An initiative that has seen almost £60 million invested in projects, securing more than 1,400 jobs and helping Wales lead the way in sustainable development, is celebrating its 20th anniversary.
The Welsh Government-funded Environment Wales partnership has been instrumental in the development of 2,200-plus project across the country, ranging from recycling and community growing to habitat management and marine conservation.
Environment Wales has fostered many new projects and seen several go on to become some of Wales’ finest innovative ventures. A dedicated development officer advises, signposts and supports groups, while a range of grants is tailored to the different stages in project delivery.
Cwm Harry Land Trust has had community growing and food waste projects registered with Environment Wales since 1999. ‘Pioneering ideas need fertile soil to take root and be nurtured,’ said Project Development Worker Richard Northridge. ‘It's the nurturing bit that Environment Wales is so good at.’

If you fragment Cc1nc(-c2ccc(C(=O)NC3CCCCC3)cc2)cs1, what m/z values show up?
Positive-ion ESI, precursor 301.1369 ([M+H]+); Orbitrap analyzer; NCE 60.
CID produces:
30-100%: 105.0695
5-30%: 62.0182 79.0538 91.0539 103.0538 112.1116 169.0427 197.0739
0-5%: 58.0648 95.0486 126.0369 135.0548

Other supported initiatives include community farm Menter y Felin Uchaf in Pwllheli; wood reclamation, green composting and environmental education centre Moelyci in Bangor and marine conservation charity Sea Trust in Fishguard.
Environment Wales was one of the first Welsh Government programmes to promote sustainable development. Minister for Environment and Sustainable Development, John Griffiths, AM, commented that its achievements and unique way of working had established it as the Government’s flagship sustainable development initiative, saying: ‘It makes a big difference throughout Wales and says much about how people want to help to look after their communities.
A scheme designed to bring about long-term changes in behaviour and lifestyle to help reduce Wales’ greenhouse gas emissions and help organisations and communities adapt to the impacts of climate change.